How can I get mum to take my worries about her seriously?
I’m so worried about my mum. She’s had two falls in the last few months, with the last one resulting in her cutting her head open in three places.
After the last fall I took her to see a lovely retirement flat that has a warden but offers independent living. She liked it and said it was something to think about “for the future”.
Then this week she’s had a car accident. “Nothing much” turns out to be a complete write-off! She’s keen to buy another car, but her mobility issues – she’s riddled with arthritis and has had cervical spondylosis for years, meaning that she can barely turn her head – worry me no end.
I’m recently divorced, can’t move nearer as being an “older” teacher I stand no chance of getting another job and have to work. My brother just tells her to slow down! I phone twice a week and go up every holiday, but the house is getting dirtier every time. She won’t let me do anything and insists she can manage.
When she comes to stay with me she won’t bathe or take a shower because she says my bath is too high. I know she isn’t using the bath at home as it’s full of dust. Now she is beginning to have continence issues. The worry is starting to make me ill and I just don’t know what to do!
I’m so sorry to hear about your worrying situation. Everyone who uses this site will identify with the anxiety you describe. It sounds like you feel stuck and powerless to act, and to make things worse, your mother and your brother refuse to take your concerns seriously.
However, it does seem like your mother is at risk. You don’t mention her age or the reason for her falls but the last fall was serious and the next one could be worse. Her driving is also a worry.
Being proactive about risk
Unfortunately families often wait until there is a crisis before acting and then have to put less than ideal arrangements in place in a hurry. You, on the other hand, are well aware of the issues and have already started to think how to tackle them. As a teacher, you’ll be aware of the importance of safeguarding, so perhaps it’s time to take a deep breath and get proactive?
The best first step at this stage would be a social services assessment. The council have a duty to do this and can provide a clear and objective view on your mother’s needs plus ideas for how to support her. She does have to agree to this so you will probably need to think how to persuade her.
I talk to a lot of “children” of ageing parents who describe their parents as “stubborn”. And indeed sometimes they are! But underneath, I think we can understand and identify with some of the emotions – denial about ageing, loss of independence, fear of change. Acknowledging this can make it less of a battle of wills and more of a discussion between two adults.
Finding someone who’ll be heard
Can you (and perhaps your brother) open up a conversation with your mum about how much you are worrying, what your concerns are and ask her if she has any of her own?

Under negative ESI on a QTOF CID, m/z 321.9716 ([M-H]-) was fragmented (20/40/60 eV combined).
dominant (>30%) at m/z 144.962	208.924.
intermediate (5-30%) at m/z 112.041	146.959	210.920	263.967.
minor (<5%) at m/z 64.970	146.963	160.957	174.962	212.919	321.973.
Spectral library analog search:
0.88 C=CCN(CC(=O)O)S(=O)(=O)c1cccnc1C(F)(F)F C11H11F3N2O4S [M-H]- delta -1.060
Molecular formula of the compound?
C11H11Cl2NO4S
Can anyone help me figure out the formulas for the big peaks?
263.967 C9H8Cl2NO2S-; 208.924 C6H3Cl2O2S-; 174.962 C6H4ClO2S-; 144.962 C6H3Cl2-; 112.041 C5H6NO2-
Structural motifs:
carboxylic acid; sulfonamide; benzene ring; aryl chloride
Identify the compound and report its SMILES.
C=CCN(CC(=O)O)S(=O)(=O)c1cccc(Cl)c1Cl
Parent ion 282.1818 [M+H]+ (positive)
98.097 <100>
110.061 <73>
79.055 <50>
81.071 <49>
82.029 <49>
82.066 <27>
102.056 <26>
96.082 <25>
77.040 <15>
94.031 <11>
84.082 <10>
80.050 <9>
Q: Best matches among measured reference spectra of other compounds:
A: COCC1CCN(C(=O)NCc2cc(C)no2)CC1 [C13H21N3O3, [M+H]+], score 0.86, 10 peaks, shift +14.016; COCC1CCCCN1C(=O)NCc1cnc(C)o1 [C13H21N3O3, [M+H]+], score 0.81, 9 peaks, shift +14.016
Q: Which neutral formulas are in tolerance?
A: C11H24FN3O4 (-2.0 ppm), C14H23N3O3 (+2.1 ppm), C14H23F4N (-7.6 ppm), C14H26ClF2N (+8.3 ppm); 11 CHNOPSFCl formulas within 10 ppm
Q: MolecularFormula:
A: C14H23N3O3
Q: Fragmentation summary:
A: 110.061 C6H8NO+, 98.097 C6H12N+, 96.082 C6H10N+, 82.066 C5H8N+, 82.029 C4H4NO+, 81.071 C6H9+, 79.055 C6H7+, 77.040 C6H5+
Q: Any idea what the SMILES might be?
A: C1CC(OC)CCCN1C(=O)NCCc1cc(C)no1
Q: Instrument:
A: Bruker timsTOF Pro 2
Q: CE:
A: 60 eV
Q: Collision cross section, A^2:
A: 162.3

Or if you could get your mum to visit her GP on a pretext you might be able to get the GP to outline the need for an assessment. Older people often take advice from professionals in a way they won’t do with their offspring!
Alternatively does she have any friends or contemporaries who could join in the conversation, discuss the “joys” of ageing, tell her how living in assisted accommodation or having a cleaner has worked better than expected, and offer suggestions?
Managing your time with your mother
I understand they you may not want to take time off work but if you really do get ill with worry, or your mother has a crisis, you may be forced to do so.
It might be better to use some holiday time, or take a few days of compassionate leave if possible, to focus on trying to have some serious conversations with your mother and your brother, talking to the council, the GP, and gearing up for making some changes.
Talking to manage anxiety
Finally, the worry…
Anxiety and guilt are the words I hear most often when people talk about their ageing parents. You will be in a better position to help your mother, if you look after yourself and you will need to feel strong to handle this situation.
A problem shared is a problem halved – talking things through would make you feel like you have some support for yourself, could enable you to gain perspective and find some answers. I would be happy to talk to you in confidence (I offer one phone call for free). So please contact me if you think that would help.
Unfortunately this situation won’t improve on its own so please do find the courage to take control. However it turns out, I think you will feel a lot better once you start to move forward
This article was published in April 2016
If you have a challenge in coping with caring for older family and friends why not Ask Lesley? Simply email us at [email protected] and we’ll aim to publish your question with a response in good time.
Dr Lesley Trenner is an Ageing Parent specialist with extensive qualifications and experience in life coaching. Lesley provides one-to-one help for people who are struggling to balance work and care, or cope with mid-life, family and career challenges. Sessions are available face-to-face (London) or on the phone. Email Lesley or call 07919 880 250 for a free introductory chat. You can also visit her Facebook page.
Found this article useful? Take a look at our other Ask Lesley dilemma Q&As and more relevant articles:
5 tips for preventing falls in the house
Treading the tricky path between nagging and persuading
Understanding the options in eldercare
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